Insights into potato innovation systems in Bolivia, Ethiopia, Peru and Uganda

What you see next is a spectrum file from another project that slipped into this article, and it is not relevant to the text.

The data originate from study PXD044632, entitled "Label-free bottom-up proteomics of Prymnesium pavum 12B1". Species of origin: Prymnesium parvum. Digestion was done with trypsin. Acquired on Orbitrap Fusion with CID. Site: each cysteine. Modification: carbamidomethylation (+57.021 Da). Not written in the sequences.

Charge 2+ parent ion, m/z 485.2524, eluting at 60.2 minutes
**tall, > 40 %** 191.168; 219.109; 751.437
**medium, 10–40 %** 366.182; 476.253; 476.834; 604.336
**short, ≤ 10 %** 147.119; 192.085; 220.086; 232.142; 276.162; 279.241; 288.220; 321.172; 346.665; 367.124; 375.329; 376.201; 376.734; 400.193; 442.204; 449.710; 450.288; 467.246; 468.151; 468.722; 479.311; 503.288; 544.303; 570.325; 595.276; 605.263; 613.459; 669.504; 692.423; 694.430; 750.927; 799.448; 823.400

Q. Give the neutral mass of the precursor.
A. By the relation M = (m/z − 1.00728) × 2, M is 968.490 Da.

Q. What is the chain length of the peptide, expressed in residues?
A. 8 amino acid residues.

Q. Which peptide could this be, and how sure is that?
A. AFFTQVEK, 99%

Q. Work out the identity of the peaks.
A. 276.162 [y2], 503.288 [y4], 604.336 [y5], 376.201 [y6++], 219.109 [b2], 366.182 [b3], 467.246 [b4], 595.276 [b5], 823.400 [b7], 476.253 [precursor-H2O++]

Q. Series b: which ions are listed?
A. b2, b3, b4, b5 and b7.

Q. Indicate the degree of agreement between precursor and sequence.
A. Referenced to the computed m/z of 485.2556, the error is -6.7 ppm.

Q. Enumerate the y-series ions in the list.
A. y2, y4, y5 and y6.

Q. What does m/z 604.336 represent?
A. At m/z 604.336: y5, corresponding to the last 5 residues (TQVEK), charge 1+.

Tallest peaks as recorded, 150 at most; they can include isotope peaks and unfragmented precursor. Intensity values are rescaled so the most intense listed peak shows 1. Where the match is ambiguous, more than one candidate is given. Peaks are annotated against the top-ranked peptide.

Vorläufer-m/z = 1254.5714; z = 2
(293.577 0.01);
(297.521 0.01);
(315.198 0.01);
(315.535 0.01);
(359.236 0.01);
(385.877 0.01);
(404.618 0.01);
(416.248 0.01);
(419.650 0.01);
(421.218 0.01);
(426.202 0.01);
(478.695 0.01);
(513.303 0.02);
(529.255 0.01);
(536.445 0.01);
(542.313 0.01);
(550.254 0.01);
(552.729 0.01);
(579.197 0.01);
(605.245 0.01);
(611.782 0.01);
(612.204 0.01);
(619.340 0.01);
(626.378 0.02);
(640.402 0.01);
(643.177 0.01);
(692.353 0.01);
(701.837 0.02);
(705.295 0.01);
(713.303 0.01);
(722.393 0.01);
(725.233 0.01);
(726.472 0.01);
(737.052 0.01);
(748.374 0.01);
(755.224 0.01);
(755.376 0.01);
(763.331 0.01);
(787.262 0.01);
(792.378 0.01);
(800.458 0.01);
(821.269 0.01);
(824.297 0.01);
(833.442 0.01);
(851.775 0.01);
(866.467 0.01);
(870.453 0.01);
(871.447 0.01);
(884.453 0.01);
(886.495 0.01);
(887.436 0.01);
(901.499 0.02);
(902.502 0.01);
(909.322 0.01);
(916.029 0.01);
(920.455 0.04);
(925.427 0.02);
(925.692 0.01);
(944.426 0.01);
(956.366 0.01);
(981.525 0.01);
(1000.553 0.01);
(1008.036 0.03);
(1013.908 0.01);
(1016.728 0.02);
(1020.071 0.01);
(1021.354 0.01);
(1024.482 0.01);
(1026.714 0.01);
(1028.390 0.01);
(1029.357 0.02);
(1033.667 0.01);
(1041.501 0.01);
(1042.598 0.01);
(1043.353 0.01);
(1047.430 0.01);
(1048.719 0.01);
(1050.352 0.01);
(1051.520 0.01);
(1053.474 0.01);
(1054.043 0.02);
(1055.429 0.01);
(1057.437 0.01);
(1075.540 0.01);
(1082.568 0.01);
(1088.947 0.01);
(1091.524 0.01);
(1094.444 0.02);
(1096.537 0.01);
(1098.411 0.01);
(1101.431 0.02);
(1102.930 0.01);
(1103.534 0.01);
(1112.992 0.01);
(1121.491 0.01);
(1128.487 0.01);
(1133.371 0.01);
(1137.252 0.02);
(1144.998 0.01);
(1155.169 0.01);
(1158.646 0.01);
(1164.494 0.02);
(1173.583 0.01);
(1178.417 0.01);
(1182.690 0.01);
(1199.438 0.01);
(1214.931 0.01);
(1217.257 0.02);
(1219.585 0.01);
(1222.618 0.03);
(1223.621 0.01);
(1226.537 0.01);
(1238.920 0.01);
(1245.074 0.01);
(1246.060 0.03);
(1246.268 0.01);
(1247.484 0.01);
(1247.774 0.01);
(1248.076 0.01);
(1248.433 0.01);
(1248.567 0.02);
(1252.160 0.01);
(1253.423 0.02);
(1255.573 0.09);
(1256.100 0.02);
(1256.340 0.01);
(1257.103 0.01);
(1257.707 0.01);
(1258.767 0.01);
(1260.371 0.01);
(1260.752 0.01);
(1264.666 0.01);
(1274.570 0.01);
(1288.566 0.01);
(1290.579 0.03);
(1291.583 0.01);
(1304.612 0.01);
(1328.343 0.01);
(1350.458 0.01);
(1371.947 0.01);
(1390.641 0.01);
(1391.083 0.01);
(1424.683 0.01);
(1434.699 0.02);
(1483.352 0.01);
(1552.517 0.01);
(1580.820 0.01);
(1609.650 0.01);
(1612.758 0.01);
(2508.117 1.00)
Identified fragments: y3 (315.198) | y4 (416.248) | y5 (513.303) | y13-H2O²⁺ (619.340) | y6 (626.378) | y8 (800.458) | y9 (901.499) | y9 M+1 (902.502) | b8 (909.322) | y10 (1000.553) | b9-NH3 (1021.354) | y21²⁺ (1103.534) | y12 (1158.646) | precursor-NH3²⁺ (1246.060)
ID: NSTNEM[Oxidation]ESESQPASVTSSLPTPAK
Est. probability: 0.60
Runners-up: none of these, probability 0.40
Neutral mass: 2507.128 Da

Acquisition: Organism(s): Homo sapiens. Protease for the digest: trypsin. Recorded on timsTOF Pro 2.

In the last 50years, theoretical and practical approaches to promoting agricultural innovations have been evolving. Initial innovation diffusion theories led to a linear, top-down approach of technology transfer. However, changes occurred in the 1970s and 1980s, such as the economic structural adjustment which caused a dramatic decrease in governmental agricultural research and extension services in several developing countries. Simultaneously a number of new stakeholders (NGOs, private companies, farmer organizations, local governments, etc.) started to contribute to agricultural innovations more actively in the 1990s and 2000s. As the changes occurred, scholars began proposing new theories, such as the innovation systems approach, to explain how multiple stakeholders interact, exchange information, generate knowledge and develop innovations for solving problems. The paper describes the results of a rapid appraisal of potato innovation systems in Bolivia, Ethiopia, Peru and Uganda. The method was useful for identifying components and limitations in the system at pilot sites. Results indicate that the systems had similar types of components, namely national and local government organizations, NGOs, private companies, farmer organizations and media; another common feature was the limited interaction among organizational components, which reduced farmer access to information, technologies, organizations, markets and services. However, the role of organizational components was different across countries. Farmer organizations played a limited role at the pilot sites in these countries, except in Bolivia. The role of national governments was also limited in Bolivia and Peru, but played a major role in Ethiopia and Uganda at the moment of the study. Local governments were starting to play an important role in the four sites. NGOs played an active role in most countries, and the private companies in charge of input supply were more active in Bolivia and Peru. Media (radio) were present, but they were not contributing significantly to disseminating information for innovation. The International Potato Center (CIP) was present in all the systems, playing a role of innovation brokerage. Results indicate that different types of intervention would be needed for each country to strengthen the roles that components were already playing, but should look for improving interactions among components. In Ethiopia, strengthening innovation capacity of potato-related government organizations would be desirable to start the process, but in Bolivia, Peru and Uganda, enhancing interactions and coordination among government organizations, NGOs, private companies and farmer organizations would be needed, for example, to improve farmer access to quality planting material and markets. The role of farmer organizations and the private companies in charge of input supply need to be strengthened in the potato innovation systems in all places. The rapid appraisal of potato innovation systems has shown to be a method with potential to start understanding the complexity of the innovation systems and identify potential entry points for interventions.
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